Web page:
ATHENS, Ga. — Across the state, college parents are organizing to keep their kids at school.
A Facebook group called “Keep Georgia Universities Open” has more than 5,100 members. Many are parents who say they want to protect their child’s health and that means them staying on campus.
As students returned to campus in August, the number of COVID-19 cases rose.
For the last week of August, the University of Georgia reported 821 COVID-19 related cases. Kennesaw State had 181 cases since Aug. 15 and Georgia Tech reported 571 for the month.
Georgia Gwinnett College administrators report 54 cases since the pandemic began.
“Once the schools closed in North Carolina, we became concerned there could be a ripple effect here,” parent Joy Morin said.
Last month, dozens of tenured UGA professors called the reopening of campus “as currently planned unwise.”
Morin helped organize the Keep Georgia Universities Open group. Morin and others say they don’t believe college students are as much at risk as other populations, and the greater risk is keeping 18-22 year olds at home, away from friends and all the on campus learning and experiences.
“The students are at much less risk from the virus than they are suicide and depression.” Morin said.
Her son Zach is a freshman at UGA.
“It’s a little different but at least we have this, something,” he said.
Channel 2′s Tony Thomas asked Zach Morin how important he thinks it is to be on campus.
“Very important, just because of everything that has happened for the class of 2020 in the past few months, it’s been brutal,” he said.
Last week, other groups questioned the need for in-person learning.
“I don’t think we should have even been on campus this semester because of the rise of cases,” student Arianna Mbunwe told a group of lawmakers on a Zoom call.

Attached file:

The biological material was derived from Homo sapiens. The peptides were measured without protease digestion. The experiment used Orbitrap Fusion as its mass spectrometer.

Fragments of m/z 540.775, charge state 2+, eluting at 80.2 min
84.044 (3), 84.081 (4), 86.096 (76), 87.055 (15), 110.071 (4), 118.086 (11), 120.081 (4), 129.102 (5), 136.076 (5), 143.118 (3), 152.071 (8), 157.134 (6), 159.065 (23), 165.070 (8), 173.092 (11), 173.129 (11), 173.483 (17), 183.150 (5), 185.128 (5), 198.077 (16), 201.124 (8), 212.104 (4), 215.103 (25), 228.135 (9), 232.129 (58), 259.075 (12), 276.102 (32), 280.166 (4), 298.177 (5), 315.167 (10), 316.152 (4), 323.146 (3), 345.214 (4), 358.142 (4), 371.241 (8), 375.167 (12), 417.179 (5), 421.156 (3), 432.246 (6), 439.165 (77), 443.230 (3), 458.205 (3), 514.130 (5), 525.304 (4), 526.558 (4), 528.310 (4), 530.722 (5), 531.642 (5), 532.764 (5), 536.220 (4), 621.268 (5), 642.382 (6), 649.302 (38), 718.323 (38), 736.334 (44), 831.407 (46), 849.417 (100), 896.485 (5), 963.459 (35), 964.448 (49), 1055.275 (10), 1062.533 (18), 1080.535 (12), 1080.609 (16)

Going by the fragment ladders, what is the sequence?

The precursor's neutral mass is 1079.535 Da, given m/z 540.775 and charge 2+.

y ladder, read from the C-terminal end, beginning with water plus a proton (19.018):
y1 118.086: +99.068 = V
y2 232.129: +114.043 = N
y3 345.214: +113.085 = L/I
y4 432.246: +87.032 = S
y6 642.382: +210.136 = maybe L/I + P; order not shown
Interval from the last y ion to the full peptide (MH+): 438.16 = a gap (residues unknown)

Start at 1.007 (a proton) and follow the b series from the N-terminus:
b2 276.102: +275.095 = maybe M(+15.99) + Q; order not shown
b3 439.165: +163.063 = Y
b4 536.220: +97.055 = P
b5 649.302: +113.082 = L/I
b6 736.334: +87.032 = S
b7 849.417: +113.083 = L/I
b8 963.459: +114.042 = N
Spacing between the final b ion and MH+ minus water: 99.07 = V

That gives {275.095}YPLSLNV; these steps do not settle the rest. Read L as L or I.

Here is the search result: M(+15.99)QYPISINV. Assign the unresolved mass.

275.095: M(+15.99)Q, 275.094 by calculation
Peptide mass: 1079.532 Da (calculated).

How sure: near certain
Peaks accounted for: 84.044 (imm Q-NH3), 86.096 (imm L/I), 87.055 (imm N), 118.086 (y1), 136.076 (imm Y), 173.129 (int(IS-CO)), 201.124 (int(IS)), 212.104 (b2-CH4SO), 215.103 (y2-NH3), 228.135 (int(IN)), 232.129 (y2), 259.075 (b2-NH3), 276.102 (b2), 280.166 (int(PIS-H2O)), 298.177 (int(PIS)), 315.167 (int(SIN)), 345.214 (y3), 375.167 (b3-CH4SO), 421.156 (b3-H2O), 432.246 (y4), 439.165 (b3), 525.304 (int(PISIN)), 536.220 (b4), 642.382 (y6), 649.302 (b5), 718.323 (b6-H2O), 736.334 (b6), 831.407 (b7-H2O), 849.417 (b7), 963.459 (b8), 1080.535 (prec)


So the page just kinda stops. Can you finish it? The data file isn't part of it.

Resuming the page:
UGA student Gabi Earl spoke about the start of classes and her worries about on campus learning as she walked near the arches.
“It’s definitely stressful because you are worried about your health,” Earl said.
The Keep Georgia Universities Open Facebook group is bombarding state leaders and administrators with phone calls and letters. The group worries that students’ mental health is at stake.
“I think we are really depriving them of an education by keeping them out of the classroom,” member Nicole Johnson told Thomas. “We’ve already started this course and I think we need to stick with it. "
As for Zach Morin, he hopes to keep his hybrid in-person and online classes going and wants soon to attend all in-person classes like a normal college freshman.
“If they send us home, I’d be pretty devastated, ” Morin said. “This is something new. I’m finally moving on with my life and they are trying to snatch it away and send me back to what it was for the past four or five months.”
Organizers of the Facebook group told Thomas they plan to keep up the pressure, knowing for the short term at least, the number of cases will likely rise the longer students are on campus .
One parent commented that they just need to weather that rise and urge administrators to as well.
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